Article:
Bacterial Keratitis – Causes, Diagnosis, Symptoms & Treatment

Medically reviewed by Alastair Lockwood, Eye Health Advisor, Ophthalmologist and Eye Surgeon at Feel Good Contacts.

This article looks at bacterial keratitis, its causes, diagnosis, symptoms, and treatment.

What is bacterial keratitis?

Bacterial Keratitis is a bacterial infection of the cornea (the clear dome which covers the coloured part of the eye). This corneal infection can affect both contact lens wearers and those who do not wear contact lenses.

There are two common types of bacteria associated with bacterial keratitis, these are:

  • Pseudomonas aeruginosa - found in soil and water
  • Staphylococcus aureus - this type of bacteria usually lives on the skin of the human body or on the mucous membrane (e.g. the lining of the nose, eyes or mouth)

Pseudomonas aeruginosa is a common cause of bacterial keratitis in contact lens wearers, and is often related to overuse of contact lenses, poor hygiene, for example using tap water or saliva to ‘clean’ lenses.

Bacterial keratitis signs and symptoms

Signs and symptoms of bacterial keratitis are varied and include:

  • Eye pain, particularly in bright light
  • Eye redness
  • Eye discharge
  • Blurry vision
  • Excessive tearing

If you experience any of these symptoms above, remove your contact lenses right away and contact your doctor immediately. Urgent treatment is required to prevent vision loss and if left untreated, bacterial keratitis can lead to blindness.

Bacterial keratitis causes

The two main causes of bacterial keratitis are contact lens wear and eye injury. However there are a variety of risk factors for bacterial keratitis, including:

  • Eye disease
  • Eyelid problems or tearing
  • Weakened immune system

Risk factors for bacterial keratitis with contact lenses include:

  • Extended wear
  • Orthokeratology (Ortho-K) - wearing RGP lenses overnight to correct myopia by temporarily reshaping the cornea
  • Failing to clean and disinfect contact lenses correctly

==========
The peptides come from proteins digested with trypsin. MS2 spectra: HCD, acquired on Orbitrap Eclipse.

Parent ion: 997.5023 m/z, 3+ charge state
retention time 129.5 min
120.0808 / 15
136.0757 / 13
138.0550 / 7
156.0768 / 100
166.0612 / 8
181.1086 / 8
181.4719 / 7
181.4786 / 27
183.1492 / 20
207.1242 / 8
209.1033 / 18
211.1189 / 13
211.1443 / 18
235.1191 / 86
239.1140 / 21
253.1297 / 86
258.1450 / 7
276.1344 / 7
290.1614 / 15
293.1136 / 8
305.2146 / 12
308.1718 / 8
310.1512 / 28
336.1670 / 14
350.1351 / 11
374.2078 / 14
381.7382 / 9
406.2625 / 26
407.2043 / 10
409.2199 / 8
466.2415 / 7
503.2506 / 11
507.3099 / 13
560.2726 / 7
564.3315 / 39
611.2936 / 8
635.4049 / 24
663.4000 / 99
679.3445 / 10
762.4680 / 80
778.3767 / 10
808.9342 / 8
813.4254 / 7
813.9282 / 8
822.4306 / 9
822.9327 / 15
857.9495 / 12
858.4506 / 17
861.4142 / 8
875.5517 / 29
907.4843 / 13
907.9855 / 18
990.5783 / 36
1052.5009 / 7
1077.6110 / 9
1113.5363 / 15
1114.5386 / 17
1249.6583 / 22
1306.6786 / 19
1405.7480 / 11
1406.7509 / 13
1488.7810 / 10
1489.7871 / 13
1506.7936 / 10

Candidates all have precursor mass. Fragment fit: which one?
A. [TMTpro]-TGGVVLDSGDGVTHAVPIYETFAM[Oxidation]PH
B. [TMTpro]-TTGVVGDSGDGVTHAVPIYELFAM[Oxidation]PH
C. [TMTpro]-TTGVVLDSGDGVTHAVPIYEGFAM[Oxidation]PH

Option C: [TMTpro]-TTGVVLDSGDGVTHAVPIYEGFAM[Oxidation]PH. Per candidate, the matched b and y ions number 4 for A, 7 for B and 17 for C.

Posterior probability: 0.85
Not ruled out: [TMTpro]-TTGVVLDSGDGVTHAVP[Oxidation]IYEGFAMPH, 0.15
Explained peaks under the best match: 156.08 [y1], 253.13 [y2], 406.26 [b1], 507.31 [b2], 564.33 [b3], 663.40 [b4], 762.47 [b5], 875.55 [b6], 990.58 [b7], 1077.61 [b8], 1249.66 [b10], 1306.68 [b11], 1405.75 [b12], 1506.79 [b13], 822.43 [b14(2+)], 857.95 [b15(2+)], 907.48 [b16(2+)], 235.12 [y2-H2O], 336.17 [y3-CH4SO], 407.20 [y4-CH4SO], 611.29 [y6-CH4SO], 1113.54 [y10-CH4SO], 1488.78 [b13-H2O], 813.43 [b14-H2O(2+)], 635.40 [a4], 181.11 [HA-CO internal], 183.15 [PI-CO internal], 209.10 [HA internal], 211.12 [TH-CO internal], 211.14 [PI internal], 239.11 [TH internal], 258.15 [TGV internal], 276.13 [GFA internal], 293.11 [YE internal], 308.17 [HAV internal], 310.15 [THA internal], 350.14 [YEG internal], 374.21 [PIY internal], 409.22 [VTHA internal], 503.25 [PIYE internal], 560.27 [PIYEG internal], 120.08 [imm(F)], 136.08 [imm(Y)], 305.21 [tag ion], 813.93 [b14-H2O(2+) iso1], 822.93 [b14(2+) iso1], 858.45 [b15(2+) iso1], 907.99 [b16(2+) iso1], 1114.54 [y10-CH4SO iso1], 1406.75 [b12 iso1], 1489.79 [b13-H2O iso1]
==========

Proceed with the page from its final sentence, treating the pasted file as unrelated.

• Not cleaning contact lens case
  • Contact with water
  • Using contaminated contact lens solution
  • Topping off old contact lens solution with new solution
  • Sharing contact lenses

Preventing bacterial keratitis

One way to help prevent bacterial keratitis is by taking proper care of your contact lenses, ensuring that you clean and disinfect your lenses thoroughly. Daily wear contact lenses are a great idea if you struggle to keep up with your cleaning regime. When wearing contact lenses make sure to follow these tips:

  • Remove your lenses before going to sleep
  • Wash your hands thoroughly with a mild soap and dry them with a lint-free towel before handling your contact lenses
  • Make sure you use the correct lens care products recommended to you by your optician
  • Follow the suggested replacement schedule of your contact lenses
  • Replace your contact lens case with a new one every three months
  • Never wear contact lenses when swimming or showering
  • Discard any old solution in your lens case before disinfecting your lenses
  • Handle your lenses with care as rough handling can cause them to get scratched or damaged

How is bacterial keratitis diagnosed?

Bacterial keratitis can be diagnosed with a complete ophthalmologic exam and a detailed history taken by a physician.

History

Before a physical examination, a physician will look at the history of your symptoms and their characteristics.

They may ask you whether you experienced a recent eye injury or whether you have engaged in certain activities, for example, swimming while wearing contact lenses. If you wear contact lenses, they may also ask you about the type of lenses you wear, when you last changed them, if you use your contact lenses for extended wear and your cleaning regime.

Your physician will also ask if you have a history of eye trauma, eye diseases or surgery. They will look into your medical history to find out what medications you take, whether you have allergies and if you have a history of substance abuse.

Physical examination

During the physical examination, your ophthalmologist may take corneal scrapings and send it to a laboratory to see if any particular microbes are present under a microscope (or grow on nutrient jelly). They will also look at your vision, intraocular pressure, pupils, and will use a slit-lamp to look at your eyes and determine whether there is corneal infiltrate or inflammation affecting the inside of the eye as well.

Bacterial keratitis treatment

Bacterial keratitis is treated with intensive topical antibiotic eye drops, typically different to those used to treat bacterial conjunctivitis. These are not available over the counter and require prescription. You may need to see your ophthalmologist on more than one occasion for treatment. It is imperative to seek treatment early in order to prevent sight loss or total blindness.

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